Saturday, May 31, 2008

Economy and Narrative

Hot on the heels of Susan Jacoby’s paean (“The Age of American Unreason”) to some lost world where ideas were sacrosanct—or at least the uneducated had a more genteel respect for eggheadedness—comes Mark Bauerlein’s “The Dumbest Generation: How the Digital Age Stupefies Young Americans and Jeopardizes Our Future... Like Jacoby, the problem is technology’s withering effect on deep processing of complex ideas.

There is nothing terrifically new here, though. Neil Postman decried television’s numbing and dumbing effect in “Amusing Ourselves to Death” in the 80s. If only kids had the time and inclination to read deeply they would be able to recall more facts about culturally importance events. If only they set down the cell phone and remote they would be able to recall the major players in World War II. If only they stopped text messaging they might grasp the compact beauty of poetry. If only…

I’m reminded of my first encounter with Goethe or Bellow or Pynchon, where the notion that writing could be more than just the transparent conveyance of a storyline first started to fixate in my youthful mind. I certainly hope that young people get to encounter the art of writing that is skillfully great, whether in prose, poetry or even information design.

I should also wave my hand over my copies of Claude Levi-Strauss, Jane Jacobs, Jung, Heinz Pagels, Chomsky, Jacob Bronowsky, Hillary Putnam, David Chalmers, Doug Hofstadter, Pinker, Dennett, and a myriad other popularizers and integrators of complex social and scientific ideas. There is equal artfulness in integrating disparate facts and ideas into a cohesive view that lends itself to the successive narration of chapter upon chapter.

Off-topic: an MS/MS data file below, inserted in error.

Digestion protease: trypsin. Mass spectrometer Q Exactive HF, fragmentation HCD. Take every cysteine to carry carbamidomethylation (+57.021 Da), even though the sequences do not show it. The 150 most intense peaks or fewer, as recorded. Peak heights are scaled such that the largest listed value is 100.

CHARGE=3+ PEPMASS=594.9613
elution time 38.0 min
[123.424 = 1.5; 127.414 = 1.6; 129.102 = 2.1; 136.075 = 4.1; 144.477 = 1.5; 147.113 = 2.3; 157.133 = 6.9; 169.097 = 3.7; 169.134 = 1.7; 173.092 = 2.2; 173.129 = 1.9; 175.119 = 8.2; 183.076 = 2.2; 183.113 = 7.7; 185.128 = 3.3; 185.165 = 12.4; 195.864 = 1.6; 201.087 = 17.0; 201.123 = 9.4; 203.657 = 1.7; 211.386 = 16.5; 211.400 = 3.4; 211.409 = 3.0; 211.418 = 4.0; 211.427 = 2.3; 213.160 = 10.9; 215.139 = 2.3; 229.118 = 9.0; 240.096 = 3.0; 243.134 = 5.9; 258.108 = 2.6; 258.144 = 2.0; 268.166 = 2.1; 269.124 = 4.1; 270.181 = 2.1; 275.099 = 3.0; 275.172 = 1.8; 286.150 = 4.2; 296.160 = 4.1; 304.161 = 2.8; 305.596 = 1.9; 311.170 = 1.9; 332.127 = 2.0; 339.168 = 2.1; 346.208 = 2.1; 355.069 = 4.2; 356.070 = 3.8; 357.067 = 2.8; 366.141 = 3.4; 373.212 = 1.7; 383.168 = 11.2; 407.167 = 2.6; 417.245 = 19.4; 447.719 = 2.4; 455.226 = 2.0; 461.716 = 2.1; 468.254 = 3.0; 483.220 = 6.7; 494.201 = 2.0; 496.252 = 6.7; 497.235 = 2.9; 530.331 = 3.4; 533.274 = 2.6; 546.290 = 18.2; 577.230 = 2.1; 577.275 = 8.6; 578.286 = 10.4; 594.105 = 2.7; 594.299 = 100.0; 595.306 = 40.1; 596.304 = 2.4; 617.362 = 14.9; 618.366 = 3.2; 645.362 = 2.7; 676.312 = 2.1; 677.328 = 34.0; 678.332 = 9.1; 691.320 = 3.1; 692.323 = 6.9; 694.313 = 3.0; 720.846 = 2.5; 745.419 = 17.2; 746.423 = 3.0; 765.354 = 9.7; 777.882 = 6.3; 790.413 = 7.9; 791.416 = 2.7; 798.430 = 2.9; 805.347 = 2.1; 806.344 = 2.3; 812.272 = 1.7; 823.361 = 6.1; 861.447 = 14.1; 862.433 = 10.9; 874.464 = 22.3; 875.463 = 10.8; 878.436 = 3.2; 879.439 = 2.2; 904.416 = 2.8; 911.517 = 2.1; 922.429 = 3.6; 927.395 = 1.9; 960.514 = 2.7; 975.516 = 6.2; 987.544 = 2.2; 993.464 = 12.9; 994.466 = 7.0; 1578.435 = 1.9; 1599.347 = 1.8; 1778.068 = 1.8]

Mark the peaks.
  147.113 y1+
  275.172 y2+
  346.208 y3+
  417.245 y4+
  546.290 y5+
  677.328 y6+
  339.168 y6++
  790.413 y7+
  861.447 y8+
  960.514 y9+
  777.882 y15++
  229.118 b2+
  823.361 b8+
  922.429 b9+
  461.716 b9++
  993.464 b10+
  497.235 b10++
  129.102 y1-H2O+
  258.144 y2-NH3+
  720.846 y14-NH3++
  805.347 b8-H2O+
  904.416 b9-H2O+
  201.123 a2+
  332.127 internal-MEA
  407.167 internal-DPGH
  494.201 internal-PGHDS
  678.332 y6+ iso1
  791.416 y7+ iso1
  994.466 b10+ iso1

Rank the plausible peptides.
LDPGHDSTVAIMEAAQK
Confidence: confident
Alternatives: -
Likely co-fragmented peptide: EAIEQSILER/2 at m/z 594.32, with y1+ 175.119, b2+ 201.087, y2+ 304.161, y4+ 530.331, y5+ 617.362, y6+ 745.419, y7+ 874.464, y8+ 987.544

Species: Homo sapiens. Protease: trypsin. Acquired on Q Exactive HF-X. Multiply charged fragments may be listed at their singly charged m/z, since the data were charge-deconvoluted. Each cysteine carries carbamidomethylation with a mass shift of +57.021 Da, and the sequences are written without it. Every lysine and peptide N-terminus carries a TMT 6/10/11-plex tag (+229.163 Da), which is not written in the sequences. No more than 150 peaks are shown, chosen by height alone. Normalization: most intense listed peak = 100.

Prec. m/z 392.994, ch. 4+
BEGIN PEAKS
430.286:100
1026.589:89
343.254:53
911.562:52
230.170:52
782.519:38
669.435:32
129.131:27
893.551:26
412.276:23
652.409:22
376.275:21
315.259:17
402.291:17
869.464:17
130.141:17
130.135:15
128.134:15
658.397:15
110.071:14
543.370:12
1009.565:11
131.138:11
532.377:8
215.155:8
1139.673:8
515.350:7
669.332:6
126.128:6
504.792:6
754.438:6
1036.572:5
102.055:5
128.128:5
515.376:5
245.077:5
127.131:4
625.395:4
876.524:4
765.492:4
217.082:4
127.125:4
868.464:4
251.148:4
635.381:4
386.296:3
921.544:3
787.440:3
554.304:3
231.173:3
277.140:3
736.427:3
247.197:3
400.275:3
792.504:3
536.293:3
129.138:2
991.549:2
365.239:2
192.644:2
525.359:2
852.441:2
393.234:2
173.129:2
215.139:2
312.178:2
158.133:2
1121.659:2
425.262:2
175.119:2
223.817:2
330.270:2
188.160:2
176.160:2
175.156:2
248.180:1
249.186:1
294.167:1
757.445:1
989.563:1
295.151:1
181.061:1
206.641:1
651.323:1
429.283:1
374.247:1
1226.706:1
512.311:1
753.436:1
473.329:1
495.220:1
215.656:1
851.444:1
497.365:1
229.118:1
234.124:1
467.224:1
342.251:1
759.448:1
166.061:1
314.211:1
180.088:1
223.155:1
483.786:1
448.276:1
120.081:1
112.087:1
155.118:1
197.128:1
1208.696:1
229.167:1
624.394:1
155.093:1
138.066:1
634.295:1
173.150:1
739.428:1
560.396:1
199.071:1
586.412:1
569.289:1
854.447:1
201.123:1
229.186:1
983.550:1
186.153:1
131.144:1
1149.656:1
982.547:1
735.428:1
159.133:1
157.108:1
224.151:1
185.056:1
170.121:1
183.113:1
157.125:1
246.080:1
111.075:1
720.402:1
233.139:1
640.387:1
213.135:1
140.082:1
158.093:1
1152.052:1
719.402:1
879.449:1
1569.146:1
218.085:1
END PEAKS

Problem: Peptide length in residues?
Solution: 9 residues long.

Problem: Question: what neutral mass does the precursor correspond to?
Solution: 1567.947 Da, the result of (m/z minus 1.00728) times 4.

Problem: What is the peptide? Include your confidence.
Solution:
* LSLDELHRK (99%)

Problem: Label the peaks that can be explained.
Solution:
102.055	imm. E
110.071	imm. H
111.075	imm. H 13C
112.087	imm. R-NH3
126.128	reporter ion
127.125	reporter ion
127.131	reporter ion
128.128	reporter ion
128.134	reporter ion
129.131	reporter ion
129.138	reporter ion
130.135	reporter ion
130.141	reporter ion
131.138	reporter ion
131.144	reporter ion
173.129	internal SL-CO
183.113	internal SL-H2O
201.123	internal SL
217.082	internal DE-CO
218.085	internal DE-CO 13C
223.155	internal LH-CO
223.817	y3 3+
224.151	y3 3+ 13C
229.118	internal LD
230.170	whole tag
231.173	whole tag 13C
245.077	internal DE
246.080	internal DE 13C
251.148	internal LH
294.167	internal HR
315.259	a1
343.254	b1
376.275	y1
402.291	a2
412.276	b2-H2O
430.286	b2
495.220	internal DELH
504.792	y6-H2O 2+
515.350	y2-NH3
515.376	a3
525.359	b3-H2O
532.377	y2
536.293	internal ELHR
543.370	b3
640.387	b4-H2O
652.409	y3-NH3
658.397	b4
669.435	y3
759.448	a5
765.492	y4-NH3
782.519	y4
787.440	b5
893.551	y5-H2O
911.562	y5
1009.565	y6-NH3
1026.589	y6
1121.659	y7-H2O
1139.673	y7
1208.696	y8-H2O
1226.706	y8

But I would like to suggest that far too many of the latter are quaintly wrong or irrelevant today as science has unfolded further. They were derived from abduction over limited new facts to cover murky unknowns and were therefore largely doomed to factual attack as the murk was clarified by new experiments, observations and theory. Even their very narrative structure is subject to examination in that it forces the alignment of multiple research paradigms into a single narrative thread that always serves to reinforce the central thesis, regardless of how many other implications arise that fall outside the narrative flow.

In some ways it is the scientific research paper that serves as perhaps the best example of how ideas can be expressed with the maximum respect for the limitations of understanding because they force an exceptional economy on the narrative to avoid speculation, or at least to provide speculation without substituting narration for fully supported propositional constructs.

So there is nothing inherently dumbing about a diminished role for the long-form narrative (except perhaps in conveying the art of narrative itself). Whether a similar effect will save the text-messaging generation remains to be seen.